Charting a New Course for the U.S.-China Relationship

Findings from the Center for American Progress 2016 U.S.-China Rising Scholar Strategic Dialogue

U.S. and Chinese experts exchange views and offer policy recommendations for the next phase of this crucial bilateral relationship.

U.S. President Barack Obama meets with Chinese President Xi Jinping in Le Bourget, France, on November 30, 2015. (AP/Evan Vucci)


The relationship between the United States and China is at a critical juncture. On the Chinese side, Beijing is shifting toward a more proactive foreign policy stance that aims to expand China’s influence in the Asia-Pacific region and around the world. This proactive approach is opening up new opportunities for U.S.-China cooperation in some areas but creating new tension in others. On the U.S. side, Washington is trying to figure out how to deal with a new, more confident and engaged China at a time when U.S. leaders are also realizing that some of the assumptions that guided U.S. policy toward China for decades may no longer apply. It is increasingly unclear whether past U.S.-China interactions can be used as a blueprint for the future, and that is creating a new nervousness.

At a time of rising uncertainty, one resource both nations can draw on is a strong cohort of U.S. and Chinese foreign policy experts who have dedicated their careers to understanding and guiding this critical bilateral relationship. Exchanges at the mid-career level are becoming particularly interesting. Today’s mid-career U.S.-China experts have had more opportunities to travel between the United States and China to live, work, and study than any generation before them. Many of these experts are bilingual: The Americans speak Mandarin, the Chinese speak English, and they can communicate in a mix of the two languages to get their points across as clearly as possible. Because they began their careers in an era of unprecedented openness on both sides, many have known one another for years and can debate sensitive issues with a frankness that can be harder to achieve at senior leadership levels.

With support from the Ford Foundation, the Center for American Progress is bringing these American and Chinese experts together to foster groundbreaking dialogues on some of the bilateral relationship’s most difficult issues. On June 13–15, 2016, CAP brought seven U.S. experts and seven Chinese experts to Honolulu for a three-day U.S.-China Rising Scholar Strategic Dialogue. On both the U.S. and Chinese sides, roughly half of the participants work primarily on energy, climate, and ocean issues, and the other half works primarily on security issues. These are the two halves of the U.S.-China strategic relationship: One is going very well, while the other is facing new challenges. The Center for American Progress combined the two sides to see what these experts could learn from one another and about the U.S.-China relationship as a whole. The security experts were impressed at the depth of U.S.-China alignment on energy, climate, and ocean issues, while the energy, climate, and ocean experts were struck by the deep differences in U.S. and Chinese views on security issues. We discovered that there may be opportunities for security experts to leverage some of the strategies that have been successful at bringing the United States and China into alignment on climate change. The discussion also revealed that there may be more maneuvering room on security issues than current officials realize.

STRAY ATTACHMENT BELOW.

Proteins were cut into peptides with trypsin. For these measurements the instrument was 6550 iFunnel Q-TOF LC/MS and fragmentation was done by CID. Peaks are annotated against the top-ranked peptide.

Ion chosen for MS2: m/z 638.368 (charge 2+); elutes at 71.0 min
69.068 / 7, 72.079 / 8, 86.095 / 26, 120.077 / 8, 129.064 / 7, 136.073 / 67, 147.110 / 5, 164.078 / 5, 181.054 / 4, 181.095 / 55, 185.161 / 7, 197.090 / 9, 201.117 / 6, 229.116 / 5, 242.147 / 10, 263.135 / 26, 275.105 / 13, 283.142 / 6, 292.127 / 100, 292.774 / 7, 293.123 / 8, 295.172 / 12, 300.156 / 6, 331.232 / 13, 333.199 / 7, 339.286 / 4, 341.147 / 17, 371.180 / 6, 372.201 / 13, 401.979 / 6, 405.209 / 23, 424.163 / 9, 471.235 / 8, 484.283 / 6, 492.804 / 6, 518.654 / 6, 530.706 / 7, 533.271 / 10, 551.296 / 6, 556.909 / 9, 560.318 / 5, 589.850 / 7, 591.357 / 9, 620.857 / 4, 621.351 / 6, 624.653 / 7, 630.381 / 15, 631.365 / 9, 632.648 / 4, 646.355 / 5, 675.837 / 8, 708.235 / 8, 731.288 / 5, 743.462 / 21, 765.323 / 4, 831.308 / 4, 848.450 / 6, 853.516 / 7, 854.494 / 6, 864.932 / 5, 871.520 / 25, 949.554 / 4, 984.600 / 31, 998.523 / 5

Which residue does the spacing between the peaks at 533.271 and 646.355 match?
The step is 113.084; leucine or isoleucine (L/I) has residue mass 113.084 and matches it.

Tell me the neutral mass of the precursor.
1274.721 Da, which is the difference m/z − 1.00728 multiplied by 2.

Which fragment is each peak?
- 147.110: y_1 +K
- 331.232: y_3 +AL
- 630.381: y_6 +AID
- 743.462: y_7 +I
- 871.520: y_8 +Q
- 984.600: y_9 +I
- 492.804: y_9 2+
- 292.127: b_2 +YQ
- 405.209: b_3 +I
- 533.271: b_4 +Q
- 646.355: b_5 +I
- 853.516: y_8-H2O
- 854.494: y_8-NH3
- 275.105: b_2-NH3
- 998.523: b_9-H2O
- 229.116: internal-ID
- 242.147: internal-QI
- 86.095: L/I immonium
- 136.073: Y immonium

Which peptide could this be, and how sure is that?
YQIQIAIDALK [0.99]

The experts in this group* believe that they are more likely to find answers to current challenges if they invest the time to better understand each other’s views and show genuine respect for the differences between U.S. and Chinese perspectives. They also recognize that they can engage one another with a frequency and frankness that was harder for earlier generations to achieve. That openness bodes well for the future of this critical bilateral relationship. This report will convey key areas of agreement and disagreement that emerged during the three-day, closed-door discussions.

* The views shared in the conference discussions and in this report are the participants’ personal views and not representative of any U.S. or Chinese government agency.

Melanie Hart is a Senior Fellow and Director of China Policy at the Center for American Progress.

This report is freely licensed to the public under a non-exclusive Creative Commons Attribution 4.0 International license.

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© 2015 | Kristina Sherk Photography |

Melanie Hart

Senior Fellow; Director, China Policy